Phnom Penh, Cambodia – In a major step to protect irreplaceable cultural heritage, Cambodia launched its Red List of Cambodian Antiquities at Risk at the National Museum of Cambodia on February 9, 2010.
Cambodia’s Secretary of State, Ministry of Culture and Fine Arts, H.E. Chuch Phoeurn, a trained archeologist himself, introduced the program with the following remarks:
“It is a great honor and pleasure for me to welcome your Excellencies, Lok Chumteav, Honored Guests and Colleagues, Ladies and Gentlemen to the launch of the Red List of Cambodian Antiquities at Risk and I thank you for your presence here on the joint invitation of the Ministry of Culture and Fine Arts and the International Council of Museums (ICOM).
“Today is an important event for Cambodia to launch the Red List of Cambodian Antiquities at Risk, which is an addition to ICOM’s series of Red Lists focusing on preventing pillage, theft and the illegal export of cultural property. The Cambodian Red List describes and illustrates various categories of objects dating from the prehistoric and Angkor periods to the 19th century, which are targets of looting and illicit trafficking. It is especially designed to assist cultural institutions, police and customs, and other relevant organizations in identifying and locating objects that may have been looted and illicitly exported from Cambodia.
“On this special occasion, on behalf of the Ministry of Culture and Fine Arts, I wish to express my profound gratitude to ICOM as well as all national and international experts, who assisted in publishing this Red List and to the U.S. Department of State for sponsoring its publication.
“Taking this opportunity, I wish to mention an important earlier project that was prepared in collaboration with the EFEO; ICOM’s 1993 publication, One Hundred Missing Objects: Looting in Angkor, which was updated in 1997. This book has proved an effective tool in providing information on stolen Khmer artifacts in order that, once rediscovered, they may be returned. As a concrete result of the book, and through the great efforts of the Royal Government of Cambodia, UNESCO, ICOM, EFEO and other organizations as well as individuals, ten Khmer artifacts have so far been repatriated to Cambodia. Still more objects are currently under investigation.
“For more than two millennia, especially during the golden age of Angkor from the ninth through the fifteenth century, Cambodia enjoyed a brilliant epoch of creativity and artistic accomplishments that left a legacy of innumerable temples and sculptures, which are now testament to our kingdom’s rich cultural heritage. These cultural resources are fundamental to our people’s integrity and identity. Moreover, they enormously contribute to the country’s economic benefits.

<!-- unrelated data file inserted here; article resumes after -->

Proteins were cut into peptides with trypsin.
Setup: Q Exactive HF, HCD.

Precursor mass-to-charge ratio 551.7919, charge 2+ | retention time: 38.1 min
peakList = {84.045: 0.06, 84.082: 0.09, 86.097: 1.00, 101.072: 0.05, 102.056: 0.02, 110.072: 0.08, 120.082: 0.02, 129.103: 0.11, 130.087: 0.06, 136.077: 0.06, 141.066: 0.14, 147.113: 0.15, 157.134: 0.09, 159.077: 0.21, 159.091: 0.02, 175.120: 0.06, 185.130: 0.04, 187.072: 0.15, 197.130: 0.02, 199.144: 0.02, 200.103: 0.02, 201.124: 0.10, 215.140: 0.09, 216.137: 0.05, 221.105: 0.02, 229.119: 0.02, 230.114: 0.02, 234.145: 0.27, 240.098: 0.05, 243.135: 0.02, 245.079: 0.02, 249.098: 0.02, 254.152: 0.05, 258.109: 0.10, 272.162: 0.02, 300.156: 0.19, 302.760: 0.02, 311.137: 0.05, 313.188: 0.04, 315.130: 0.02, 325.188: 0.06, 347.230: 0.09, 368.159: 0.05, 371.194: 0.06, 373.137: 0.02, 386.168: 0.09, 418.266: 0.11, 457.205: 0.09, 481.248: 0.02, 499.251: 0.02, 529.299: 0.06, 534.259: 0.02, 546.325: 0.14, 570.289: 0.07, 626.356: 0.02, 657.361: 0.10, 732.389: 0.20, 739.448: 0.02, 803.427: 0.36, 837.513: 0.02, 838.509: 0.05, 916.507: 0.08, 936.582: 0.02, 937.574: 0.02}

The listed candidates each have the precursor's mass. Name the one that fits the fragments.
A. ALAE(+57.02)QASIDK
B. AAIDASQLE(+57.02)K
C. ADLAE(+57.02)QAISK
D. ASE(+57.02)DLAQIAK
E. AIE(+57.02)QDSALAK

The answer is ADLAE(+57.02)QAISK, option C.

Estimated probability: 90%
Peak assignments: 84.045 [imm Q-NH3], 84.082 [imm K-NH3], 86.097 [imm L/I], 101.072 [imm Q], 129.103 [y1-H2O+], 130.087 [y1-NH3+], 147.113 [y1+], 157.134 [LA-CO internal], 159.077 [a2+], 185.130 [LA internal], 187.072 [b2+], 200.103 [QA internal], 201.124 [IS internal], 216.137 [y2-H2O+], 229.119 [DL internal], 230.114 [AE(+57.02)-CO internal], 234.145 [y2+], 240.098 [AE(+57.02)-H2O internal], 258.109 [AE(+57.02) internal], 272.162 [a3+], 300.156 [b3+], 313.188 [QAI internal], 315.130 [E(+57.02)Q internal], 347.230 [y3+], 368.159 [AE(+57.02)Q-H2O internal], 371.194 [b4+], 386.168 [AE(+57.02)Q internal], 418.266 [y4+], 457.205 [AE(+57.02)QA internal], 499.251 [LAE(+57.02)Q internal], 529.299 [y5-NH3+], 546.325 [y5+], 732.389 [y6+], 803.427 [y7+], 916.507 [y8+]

“Unfortunately, during the civil war in the 1970s, followed by decades of unrest, cultural heritage has been at seriously threatened. One of the most serious problems faced by Cambodia is looting and illicit trafficking of ancient artifacts. Trafficking flourished during the last thirty years and the problem remains to this day. Damage caused by war was immense, but illicit trafficking and illegal excavation of sacred deposits containing valuable objects at various temples and sites continue to be a major concern. Sculpture, architectural elements, bronzes, iron artefacts, wooden objects and ceramics are still being illegally exported and looters have exploited the vulnerability of the country’s heritage.
“In response to these problems, the Royal Government of Cambodia has made considerable progress in defining cultural heritage priorities, establishing legal measures and implementing strategies to address them. With respect to the UNESCO conventions and UNIDROIT, and building on the existing law for the protection of cultural heritage, Cambodia has increased the efficacy of national legislation by establishing a sub-decree on the implementation of the protection of cultural heritage. Other concrete actions include entering into various bilateral agreements requesting countries impose strict import restrictions on cultural property and take appropriate action against illegal export.
“There is also the need for concerted international efforts to develop greater collaboration in combating illicit trafficking and cross-border smuggling of movable cultural property and returning it to the country of origin. In this context, I believe that the Red List will play an important tool in providing information on Cambodian antiquities at risk and ensure appropriate actions to safeguard them.
“In conclusion, I wish to thank all national and international organizations as well as individuals, who contribute to the cause of protecting and preserving Cambodian cultural heritage and who have returned Khmer antiquities to Cambodia. This gesture of support and close cooperation is highly valued and appreciated by the people of Cambodia.
“May the soul of Khmer ancient artifacts bless you all continued happiness, prosperity and success.”
In addition to government organizations many privately funded foundations work to prevent antiquities theft including: